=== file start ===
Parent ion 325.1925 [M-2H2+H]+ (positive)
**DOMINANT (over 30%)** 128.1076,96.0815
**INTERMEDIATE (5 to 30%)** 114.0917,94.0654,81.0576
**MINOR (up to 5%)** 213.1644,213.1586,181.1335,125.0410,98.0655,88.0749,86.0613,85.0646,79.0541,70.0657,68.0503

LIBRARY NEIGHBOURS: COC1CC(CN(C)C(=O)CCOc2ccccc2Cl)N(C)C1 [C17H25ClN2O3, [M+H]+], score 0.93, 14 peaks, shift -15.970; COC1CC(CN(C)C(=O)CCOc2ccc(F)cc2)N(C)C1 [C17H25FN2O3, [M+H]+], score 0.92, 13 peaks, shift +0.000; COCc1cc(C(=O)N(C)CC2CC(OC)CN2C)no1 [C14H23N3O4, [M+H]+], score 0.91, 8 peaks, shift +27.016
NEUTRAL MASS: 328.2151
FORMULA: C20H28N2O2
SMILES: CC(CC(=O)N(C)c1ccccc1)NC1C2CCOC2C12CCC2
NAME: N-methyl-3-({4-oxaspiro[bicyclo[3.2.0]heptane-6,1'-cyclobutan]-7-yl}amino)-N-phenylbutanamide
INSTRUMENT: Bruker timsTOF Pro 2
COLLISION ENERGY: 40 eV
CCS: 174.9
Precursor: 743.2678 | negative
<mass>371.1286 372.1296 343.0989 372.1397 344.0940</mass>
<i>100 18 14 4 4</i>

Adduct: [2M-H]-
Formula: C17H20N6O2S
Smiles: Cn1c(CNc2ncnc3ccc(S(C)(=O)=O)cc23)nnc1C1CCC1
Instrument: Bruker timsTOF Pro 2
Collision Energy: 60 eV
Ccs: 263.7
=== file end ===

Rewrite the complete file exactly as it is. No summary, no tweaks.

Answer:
Parent ion 325.1925 [M-2H2+H]+ (positive)
**DOMINANT (over 30%)** 128.1076,96.0815
**INTERMEDIATE (5 to 30%)** 114.0917,94.0654,81.0576
**MINOR (up to 5%)** 213.1644,213.1586,181.1335,125.0410,98.0655,88.0749,86.0613,85.0646,79.0541,70.0657,68.0503

LIBRARY NEIGHBOURS: COC1CC(CN(C)C(=O)CCOc2ccccc2Cl)N(C)C1 [C17H25ClN2O3, [M+H]+], score 0.93, 14 peaks, shift -15.970; COC1CC(CN(C)C(=O)CCOc2ccc(F)cc2)N(C)C1 [C17H25FN2O3, [M+H]+], score 0.92, 13 peaks, shift +0.000; COCc1cc(C(=O)N(C)CC2CC(OC)CN2C)no1 [C14H23N3O4, [M+H]+], score 0.91, 8 peaks, shift +27.016
NEUTRAL MASS: 328.2151
FORMULA: C20H28N2O2
SMILES: CC(CC(=O)N(C)c1ccccc1)NC1C2CCOC2C12CCC2
NAME: N-methyl-3-({4-oxaspiro[bicyclo[3.2.0]heptane-6,1'-cyclobutan]-7-yl}amino)-N-phenylbutanamide
INSTRUMENT: Bruker timsTOF Pro 2
COLLISION ENERGY: 40 eV
CCS: 174.9
Precursor: 743.2678 | negative
<mass>371.1286 372.1296 343.0989 372.1397 344.0940</mass>
<i>100 18 14 4 4</i>

Adduct: [2M-H]-
Formula: C17H20N6O2S
Smiles: Cn1c(CNc2ncnc3ccc(S(C)(=O)=O)cc23)nnc1C1CCC1
Instrument: Bruker timsTOF Pro 2
Collision Energy: 60 eV
Ccs: 263.7